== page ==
Hill Walking

Scouting aims to develop young people physically, intellectually, socially and spiritually
through activities that offer adventure and challenge.

Properly organised hillwalking activities are an ideal way to provide that adventure and challenge in a safe and managed fashion.
Walking is an activity that is accessible to all sections, from Beaver rambles, through Scout hikes to Network Queen Scout expeditions.

The Scout Association defines Hillwalking as

The movement on foot over hills and mountains. It doesn’t require any specialist equipment such as climbing ropes (although there are occasions when they can be useful) and can take place in varying terrains from gentle slopes and valleys through to wild remote areas. Hillwalking doesn’t have to be about climbing peaks. It can be just as much about enjoying the terrain you are walking in and developing navigational skills.

Hills are split into one of three defined terrains, terrain zero, terrain one or terrain two.

As part of these definitions a Hillwalking permit is required for any activity that takes place in terrains one or two. Details of how to obtain permits can be found in the Training and Assessment section. The definitions of each terrain are:

Describes terrain which meets all the following criteria:

  • is below 500 metres above sea level;
  • is within 30 minutes travelling time from a road which can take an ordinary road–going ambulance or a building which is occupied (such as a farm) or another means of summoning help (such as a telephone box);
  • contain no element of scrambling. or: Is a road, or path adjacent to a road, on which you would expect to see traffic.

Describes terrain which meets all of the following criteria:

a) meets any of the following criteria:

  • is below 800 metres but more than 500 metres above sea level, or;
  • is more than 30 minutes but less than three hours travelling time from a road which can take an ordinary road–going ambulance or a building which is occupied (such as a farm) or another means of calling help (such as a telephone box), and

b) contains no scrambling, and

c) is not a road, or path adjacent to a road, on which you would expect to see traffic.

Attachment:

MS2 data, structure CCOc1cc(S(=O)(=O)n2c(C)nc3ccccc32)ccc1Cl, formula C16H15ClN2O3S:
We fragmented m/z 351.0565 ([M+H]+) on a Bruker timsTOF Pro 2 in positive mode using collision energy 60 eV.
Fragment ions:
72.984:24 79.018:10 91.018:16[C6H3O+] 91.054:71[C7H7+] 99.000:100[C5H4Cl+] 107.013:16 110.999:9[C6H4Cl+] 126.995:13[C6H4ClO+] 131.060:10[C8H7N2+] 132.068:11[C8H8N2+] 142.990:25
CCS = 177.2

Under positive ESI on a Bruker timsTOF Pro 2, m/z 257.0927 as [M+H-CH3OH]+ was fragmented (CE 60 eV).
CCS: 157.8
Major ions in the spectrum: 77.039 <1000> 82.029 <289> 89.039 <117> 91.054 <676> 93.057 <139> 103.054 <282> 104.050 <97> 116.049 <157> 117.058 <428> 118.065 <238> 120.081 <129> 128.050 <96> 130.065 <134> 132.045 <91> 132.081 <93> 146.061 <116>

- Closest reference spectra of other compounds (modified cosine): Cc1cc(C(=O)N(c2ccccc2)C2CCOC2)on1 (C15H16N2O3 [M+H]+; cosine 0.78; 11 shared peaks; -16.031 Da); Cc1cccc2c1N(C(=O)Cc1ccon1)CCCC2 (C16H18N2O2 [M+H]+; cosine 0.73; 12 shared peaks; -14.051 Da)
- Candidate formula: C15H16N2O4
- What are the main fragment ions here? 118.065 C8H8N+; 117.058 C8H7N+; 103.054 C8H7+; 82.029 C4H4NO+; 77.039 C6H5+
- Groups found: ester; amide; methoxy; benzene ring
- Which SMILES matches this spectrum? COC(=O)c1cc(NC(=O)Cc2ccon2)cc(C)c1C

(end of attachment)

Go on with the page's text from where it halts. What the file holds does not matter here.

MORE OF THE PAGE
Describes terrain which meets all of the following criteria:

a) meets any of the following criteria:

  • is over 800 metres above sea level, or;
  • lies more than three hours travelling time from a road which can take an ordinary road-going ambulance or a building which is occupied (such as a farm) or another means of calling help (such as a telephone box), or;
  • contains an element of scrambling, and

b) is not a road, or path adjacent to a road on which you would expect to see traffic.

Remember that the mountains will still be there tomorrow – make sure you are.

Regardless of the terrain in which you are walking or with which section, there are some key basic planning essentials that need to be covered in order to provide the adventure and challenge, safely.

Think about the different physical, mental and emotional capabilities of the party and their age and plan your activity accordingly.

Remember that hillwalking activities should not be run because a leader wants to walk a particular route or reach a new summit. The aim of the walk should be set for the young people and their abilities. However, this does not mean that the walk should not challenge the Scouts in some way.

Hills, mountains and moorland are constantly changing environments and as such any risk assessment can never be absolute. However, through proper route planning, obtaining up–to–date weather forecasts, etc. we can assess the potential risks and aim to minimise their impact by reducing the real danger to the participants. Remember, risk assessments are something which needs to be done continually during an event, as changing conditions can increase or decrease the risk of a hazard, and appropriate action taken. Think of the risk assessment not as a restrictive blanket but as a way to safely provide challenge and adventure to the Scouts in your care.

The equipment needed on a walk is hugely variable and depends upon where, when and with whom you are walking. The personal and group equipment required for a cub day walk in summer is totally different to that required for a DofE gold expedition in Snowdonia. Use your risk assessment and knowledge/experience to ensure that you have adequate equipment in the group.

Managing the party during the walk is a linked to the risk assessment. Groups will need a different style of management on a blustery hillside compared with a footpath through farmers fields. There is no “party management checklist” but rather party management is an on–going action for every moment that the group is on the activity.

Ensure that adequate communicate between leaders, parents and commissioners is addressed through the Intouch procedure.

We aim to provide

  • A pool of permit holders to support those groups who do not have suitably qualified leaders
  • Training and assessment for those leaders wishing to work towards gaining a permit
  • Opportunities to meet up with other members of the Hillwalking team for walks and weekends away to develop experience and skills
  • In time to look to provide County-wide events for Scouts and/or Explorers

Training and Assessment